Live Review: Billy Idol - Resorts World Arena, Birmingham
23rd October 2022
Words: Matt Noble
Photos: Damian John
In 2022, we must go to Billy Idol shows with a great degree of gratitude that we still have the opportunity to see the man himself, 40 years after the release of his debut solo album - which features the iconic Steve Stevens on guitar, the only other link to the original lineup who’s present today. At the start of the year, Billy’s battle with a sinus infection forced him to pull out of a US tour with Journey. So to see the 66-year-old still strutting around the stage, delivering rock anthem after rock anthem is a real pleasure.
With tonight being the one-month anniversary of the release of ‘The Cage’, his second EP in a year, you couldn’t accuse him of resting on his laurels and slowing down. Joined by Killing Joke and Toyah, tonight’s all-star lineup has attracted a healthy crowd, with very few empty seats left in the building. You only have to think about all the major rock and heavy metal bands, following in these artists’ footsteps, who’ve covered their songs or taken a direct influence from their work, if you had any doubt about being in the presence of legends.
After earlygoers enjoy an opening set from Toyah, Killing Joke launch into the iconic pounding, mysterious drum intro that brings in ‘Unspeakable’, creating an industrial atmosphere to the whole performance that doesn’t really go away from the first minute. Paul Ferguson’s drumwork is one of the most definitive and interesting things about Killing Joke - with the tribal tom-heavy patterns and the consistent beating pulse that he brings, his unconventional beats are hypnotic but with a distinct heaviness that kicks you in the face. The energetic ‘Eighties’ is a highlight of the set, and there’s a fantastic stomping groove to ‘Loose Cannon’, though with tonight’s crowd all in seats, the reaction feels somewhat polite, though still very much appreciative. Jaz Coleman does a great job at entertaining the crowd, with a fantastic vocal performance to hand, though it’s harder to gauge how many of the crowd are involved when invited to join in with their ‘Wardance’, with so many sat still in their seats throughout the whole set. But it doesn’t stop Killing Joke from leaving to rapturous applause and cheers after the vibey ‘Pandemonium’. One of the most influential bands in history and for good reason.
Billy Idol is a bit different in that regard, as he has the superstar as well as influential status. And as the lights drop and his name flashes on the big screen, those on the floor all get up out of their seats and drop a huge cheer as the band enter in a haze of smoke. Dropping straight away into ‘Dancing With Myself’, it’s a raucous rock n’ roll party from the word go. ‘Birmingham, England, come on!’, he shouts during the first song, ‘let’s f*cking dance!’, causing the whole floor, and indeed, most of those further back, to get moving and have fun. An exceptional, engaging frontman, he still dances with effortless charisma and style, not slowed down or tired out by his wealth of experience in the industry. He tells stories in a way that has the whole crowd clinging onto every word. Candidly talking about lockdown, drug addiction or his family - his Dad a fairly local Coventry boy and his grandma famous for her strong cups of tea - you feel like he’s talking to you personally, rather than an audience of thousands. And it’s all part of the magic. Throwing out frisbees and drumsticks for a lucky few to have physical souvenirs of the show, Billy Idol’s performance is the type to form lasting memories and impressions on everyone there.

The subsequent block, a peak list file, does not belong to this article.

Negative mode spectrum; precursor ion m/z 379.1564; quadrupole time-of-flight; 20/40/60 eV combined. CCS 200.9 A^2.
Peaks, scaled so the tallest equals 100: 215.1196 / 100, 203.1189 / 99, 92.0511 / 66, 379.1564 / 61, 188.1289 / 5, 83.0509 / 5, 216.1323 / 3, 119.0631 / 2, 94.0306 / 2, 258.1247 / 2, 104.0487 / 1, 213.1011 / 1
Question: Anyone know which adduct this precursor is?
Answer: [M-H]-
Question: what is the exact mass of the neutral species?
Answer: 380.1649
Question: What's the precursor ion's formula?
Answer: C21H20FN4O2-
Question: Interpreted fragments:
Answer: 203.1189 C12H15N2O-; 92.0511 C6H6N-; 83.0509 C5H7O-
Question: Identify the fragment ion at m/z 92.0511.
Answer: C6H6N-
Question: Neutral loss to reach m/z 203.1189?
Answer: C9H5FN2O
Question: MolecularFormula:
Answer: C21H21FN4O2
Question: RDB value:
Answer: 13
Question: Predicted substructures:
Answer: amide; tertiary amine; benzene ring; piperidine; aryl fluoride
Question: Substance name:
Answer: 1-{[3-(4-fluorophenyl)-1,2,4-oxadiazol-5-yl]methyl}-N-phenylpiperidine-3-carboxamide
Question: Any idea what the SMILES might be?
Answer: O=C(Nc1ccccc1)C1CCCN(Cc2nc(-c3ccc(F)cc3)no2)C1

The band’s new pandemic anthem ‘Cage’ goes down well. A joyful dance-rock anthem that we can all relate to, the cheers are enthusiastic if understandably thinner - but are proof that Idol hasn’t lost his vintage songwriting touch, with ‘Bitter Taste’ from last year’s ‘The Roadside’ allowing the set to breathe with its lighters-in-the-air, power ballad feel. On the other end of the spectrum, ‘One Hundred Punks’ from Idol’s Generation X days goes down like a storm, with some old-schoolers in the building making some serious noise for it. The band sound huge tonight, at times even employing three guitars at once, but Steve Stevens is clearly the main attraction in the band. With awe-inspiring shredding, soloing and stage presence, he doesn’t steal the limelight from the band’s namesake but confidently holds his own at the front for most of the set, bar a flamenco guitar solo midway through the set. Stevens really lets loose with impressive arpeggios, harmonics and a full arsenal of guitar techniques, in jaw-dropping fashion. He’s a guitar god - and one who seems to go under the radar a bit, at that. Not that tonight’s performance would have you think it.
Towards the end of the set, they turn up the sense of fun yet another notch. The room simply erupts as ‘Rebel Yell’ kicks in, one of the biggest singalongs of the whole evening. By now, there’s only one song that everyone’s still waiting for the band to play, but Billy keeps the crowd in suspense for just a little longer, with new song ‘Rebel Like You’, dedicated to his granddaughter, and a cover of The Heartbreakers’ ‘Born To Lose’ making up the start of the encore. ‘Do you wanna go home?’, he taunts the crowd, before Steve Stevens teases the intro to the mega-anthemic ‘White Wedding’. The crowd go wild for one last time. With everyone clapping, dancing and singing along, Billy is as much a conductor as he is a frontman, each attendee waiting for his next command. Overall, it’s an incredibly self-assured and confident performance from the whole band, who don’t put a note out of place, introduced by name as they take the final curtain by the one and only Billy Idol, a true master and icon of his craft. Nothing short of wonderful.